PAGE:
Frequently, I have an emotion about something, I'm not even really aware of it, but my linguistic-brain becomes slave to that emotion, concoction rationales and explanations which serve it.

Or sometimes I'm just HUNGRY, and that creates a kind of stress in my nervous system that affects my emotions and logic. But I don't know that I'm hungry, because that intellect-brain is not getting data from the body-brain, but my intellect-brain is driving.

I think that being a better thinker is NOT about honing the intellect to its finest, most precise edge, and using it all the time.
I think it's about connecting these systems that we generally exclude.





sorry for the run-on post! you got me thinking!
Title: Re: Thought Sans Language
Post by: Légu on July 27, 2020, 03:59:51 am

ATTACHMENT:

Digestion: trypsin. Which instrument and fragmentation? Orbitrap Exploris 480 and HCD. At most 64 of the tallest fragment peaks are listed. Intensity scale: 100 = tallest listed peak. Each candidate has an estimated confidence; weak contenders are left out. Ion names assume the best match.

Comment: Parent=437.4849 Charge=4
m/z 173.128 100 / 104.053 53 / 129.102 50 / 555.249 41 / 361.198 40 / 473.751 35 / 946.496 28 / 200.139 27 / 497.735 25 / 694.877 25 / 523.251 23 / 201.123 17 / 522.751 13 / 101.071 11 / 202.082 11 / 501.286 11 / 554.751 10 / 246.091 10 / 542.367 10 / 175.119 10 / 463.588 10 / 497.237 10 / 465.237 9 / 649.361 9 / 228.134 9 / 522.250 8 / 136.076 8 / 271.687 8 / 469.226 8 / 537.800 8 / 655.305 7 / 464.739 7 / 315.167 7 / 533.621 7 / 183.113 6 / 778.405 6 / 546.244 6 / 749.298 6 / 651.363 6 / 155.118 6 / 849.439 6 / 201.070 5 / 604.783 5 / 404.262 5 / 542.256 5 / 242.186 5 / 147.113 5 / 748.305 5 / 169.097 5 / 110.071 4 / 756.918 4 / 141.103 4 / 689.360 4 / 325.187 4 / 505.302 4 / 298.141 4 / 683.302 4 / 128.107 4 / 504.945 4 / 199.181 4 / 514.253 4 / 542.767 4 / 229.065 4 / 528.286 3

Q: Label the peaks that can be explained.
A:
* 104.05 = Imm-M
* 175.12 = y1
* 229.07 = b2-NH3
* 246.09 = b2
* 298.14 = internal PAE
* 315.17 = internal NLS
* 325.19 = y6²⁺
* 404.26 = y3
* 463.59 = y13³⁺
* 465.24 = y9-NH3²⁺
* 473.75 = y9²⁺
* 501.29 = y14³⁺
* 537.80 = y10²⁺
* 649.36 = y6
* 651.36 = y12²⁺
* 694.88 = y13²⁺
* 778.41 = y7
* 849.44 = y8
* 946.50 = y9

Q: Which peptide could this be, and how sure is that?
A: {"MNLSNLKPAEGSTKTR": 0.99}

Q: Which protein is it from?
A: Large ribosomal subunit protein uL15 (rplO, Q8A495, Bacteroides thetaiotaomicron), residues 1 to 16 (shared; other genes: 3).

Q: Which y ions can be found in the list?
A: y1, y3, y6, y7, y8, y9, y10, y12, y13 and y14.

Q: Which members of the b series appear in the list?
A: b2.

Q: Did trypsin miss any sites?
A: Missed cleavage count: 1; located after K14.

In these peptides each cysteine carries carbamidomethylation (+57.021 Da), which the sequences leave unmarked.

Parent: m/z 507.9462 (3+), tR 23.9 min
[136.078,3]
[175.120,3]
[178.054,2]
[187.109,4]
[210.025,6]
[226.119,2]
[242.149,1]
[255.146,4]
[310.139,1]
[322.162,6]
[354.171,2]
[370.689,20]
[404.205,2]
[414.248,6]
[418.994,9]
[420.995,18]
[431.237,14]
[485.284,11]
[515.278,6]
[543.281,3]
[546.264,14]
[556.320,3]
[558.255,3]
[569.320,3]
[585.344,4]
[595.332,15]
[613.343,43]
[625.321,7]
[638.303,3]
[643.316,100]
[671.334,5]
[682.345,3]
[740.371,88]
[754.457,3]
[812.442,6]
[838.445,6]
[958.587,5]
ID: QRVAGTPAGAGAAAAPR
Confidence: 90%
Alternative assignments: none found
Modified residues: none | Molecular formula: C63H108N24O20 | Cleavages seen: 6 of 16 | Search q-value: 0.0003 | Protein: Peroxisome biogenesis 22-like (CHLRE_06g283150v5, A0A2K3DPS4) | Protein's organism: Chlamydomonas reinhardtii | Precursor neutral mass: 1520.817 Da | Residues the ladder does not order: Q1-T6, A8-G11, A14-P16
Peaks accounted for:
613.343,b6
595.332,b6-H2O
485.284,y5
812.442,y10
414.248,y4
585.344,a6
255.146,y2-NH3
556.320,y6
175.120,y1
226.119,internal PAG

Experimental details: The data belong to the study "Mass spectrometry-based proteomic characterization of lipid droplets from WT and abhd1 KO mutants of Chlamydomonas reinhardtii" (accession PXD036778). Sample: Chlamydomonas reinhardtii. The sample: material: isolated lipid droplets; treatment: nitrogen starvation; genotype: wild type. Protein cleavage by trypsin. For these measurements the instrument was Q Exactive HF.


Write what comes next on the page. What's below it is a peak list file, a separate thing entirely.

I'll begin with the super-conscious, because I admit I neglected to explain it well beforehand and it might clear up some of the other issues. I took the term from mysticism. I think the mind is split into 3 parts, the lesser-consciousness, the self (or observer), and the super-consciousness. The lesser- and super-consciousness are both subconscious, we have no awareness of how they operate but we can see the results of their operations. The lesser-consciousness is essentially our primal drive, based on instinct and programming. All living beings have this, to varying degrees of complexity. The super-consciousness is essentially everything humans have that animals don't: creativity, critical thinking, and morality. The self is also important, because it allows us to reflect on what the two consciousnesses produce and pick between them.